Not like New Jersey. There is a stretch between New York and Philadelphia that is designed and built to handle the traffic. Cars have their own three lanes, trucks/busses use a separate three-lane highway. New, smooth and fast. Congrats Governor Christie if you had anything to do with it.

On a different trip, when the girls were younger, we were driving a rental from Boston south and as we went through Hartford, a 55 gallon barrel dislodged from the truck in front of us, bounced and wedged under the bumper of the ready-mix truck next to us. Close call.

This time we visited friends on Cape Cod and returned safely. Maybe next time take the train? 


We enjoyed perfect New England weather and visited Danny in Rhode Island for a long weekend. A takeaway for me was a metaphor used by a guest speaker, an Admiral, at one of his classes at the Navy War College in Newport.

The Admiral said that the US employs a foreign policy that is similar to what we see in the behavior of a golden retriever that enters a room, greets everyone with a smile and good intentions, expects to be loved and petted by all and creates chaos by sweeping everything onto the floor with his tail. Then leaves without knowing what just happened, still believing that everyone loves him.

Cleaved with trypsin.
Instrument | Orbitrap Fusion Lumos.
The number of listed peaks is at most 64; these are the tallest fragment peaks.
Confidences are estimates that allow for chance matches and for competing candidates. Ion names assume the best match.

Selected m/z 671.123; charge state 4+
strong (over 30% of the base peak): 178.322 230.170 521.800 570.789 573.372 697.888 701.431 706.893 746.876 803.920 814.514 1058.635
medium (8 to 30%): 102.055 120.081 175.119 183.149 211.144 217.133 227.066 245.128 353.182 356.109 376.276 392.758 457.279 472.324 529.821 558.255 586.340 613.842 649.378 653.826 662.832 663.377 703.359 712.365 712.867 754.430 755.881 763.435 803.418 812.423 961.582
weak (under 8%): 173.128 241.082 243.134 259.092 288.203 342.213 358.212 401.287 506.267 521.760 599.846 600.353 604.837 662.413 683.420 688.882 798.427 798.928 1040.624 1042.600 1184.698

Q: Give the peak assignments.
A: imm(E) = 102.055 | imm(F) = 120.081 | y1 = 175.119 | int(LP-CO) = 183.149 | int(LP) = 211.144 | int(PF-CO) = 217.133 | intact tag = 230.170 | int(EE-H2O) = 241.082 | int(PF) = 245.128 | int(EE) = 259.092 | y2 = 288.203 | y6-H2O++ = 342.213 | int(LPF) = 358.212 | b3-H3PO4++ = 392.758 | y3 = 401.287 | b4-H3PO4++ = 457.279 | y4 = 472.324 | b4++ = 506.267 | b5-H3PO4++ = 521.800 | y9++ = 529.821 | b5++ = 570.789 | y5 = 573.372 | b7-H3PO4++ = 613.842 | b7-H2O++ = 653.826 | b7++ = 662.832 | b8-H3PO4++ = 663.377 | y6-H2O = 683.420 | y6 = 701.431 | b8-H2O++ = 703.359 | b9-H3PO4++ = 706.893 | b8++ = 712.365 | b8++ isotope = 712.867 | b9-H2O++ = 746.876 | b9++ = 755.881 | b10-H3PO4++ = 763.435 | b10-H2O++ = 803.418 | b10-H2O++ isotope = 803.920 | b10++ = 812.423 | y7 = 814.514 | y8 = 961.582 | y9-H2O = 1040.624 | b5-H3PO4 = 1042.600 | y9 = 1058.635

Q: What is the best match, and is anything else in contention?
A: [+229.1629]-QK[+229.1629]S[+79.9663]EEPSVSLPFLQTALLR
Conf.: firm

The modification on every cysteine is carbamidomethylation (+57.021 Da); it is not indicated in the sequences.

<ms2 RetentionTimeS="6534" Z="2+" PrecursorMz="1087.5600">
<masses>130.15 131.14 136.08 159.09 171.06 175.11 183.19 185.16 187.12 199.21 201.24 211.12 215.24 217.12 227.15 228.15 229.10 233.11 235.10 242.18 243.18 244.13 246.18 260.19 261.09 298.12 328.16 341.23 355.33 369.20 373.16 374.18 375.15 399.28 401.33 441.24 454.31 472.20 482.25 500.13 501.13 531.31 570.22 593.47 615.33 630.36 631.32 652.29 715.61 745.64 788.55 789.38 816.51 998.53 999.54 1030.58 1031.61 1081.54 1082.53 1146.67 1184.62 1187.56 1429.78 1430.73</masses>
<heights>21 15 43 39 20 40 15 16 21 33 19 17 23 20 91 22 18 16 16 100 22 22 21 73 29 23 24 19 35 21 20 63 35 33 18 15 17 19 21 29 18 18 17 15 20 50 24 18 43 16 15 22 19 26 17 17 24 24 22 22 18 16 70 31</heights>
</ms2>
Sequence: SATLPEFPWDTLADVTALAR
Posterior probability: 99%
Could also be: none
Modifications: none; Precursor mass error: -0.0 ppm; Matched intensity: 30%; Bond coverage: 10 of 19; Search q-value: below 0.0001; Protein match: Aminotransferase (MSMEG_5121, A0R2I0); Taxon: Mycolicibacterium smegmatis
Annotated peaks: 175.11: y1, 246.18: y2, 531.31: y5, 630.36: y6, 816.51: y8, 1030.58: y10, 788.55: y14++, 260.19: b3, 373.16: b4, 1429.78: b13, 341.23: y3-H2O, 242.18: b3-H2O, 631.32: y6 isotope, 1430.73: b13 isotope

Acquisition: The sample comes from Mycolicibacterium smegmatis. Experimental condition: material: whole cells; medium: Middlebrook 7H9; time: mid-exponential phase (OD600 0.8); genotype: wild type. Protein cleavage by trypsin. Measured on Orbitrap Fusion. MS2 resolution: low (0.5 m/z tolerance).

When the Pope visited, there were some who were a bit miffed because he made comments about how the US should behave and what this country ought to do. My first reaction was, "How dare a foreign entity interfere with our internal affairs." Then, "Oh, wait a minute. We do that all the time."

The key here is WITH THE BEST INTENTIONS. We so want, as a nation, to be loved by all. Anyone who has been a parent or a boss understands that in the real world of humans, that is just not possible.

Now, if we could start by figuring out how to control that tail...

Monday, September 21, 2015


On MSNBC's "Morning Joe" program, John Heilemann of Bloomberg Politics and New York magazine confirmed that Hillary Clinton was the one who first voiced concern that Obama was Muslim.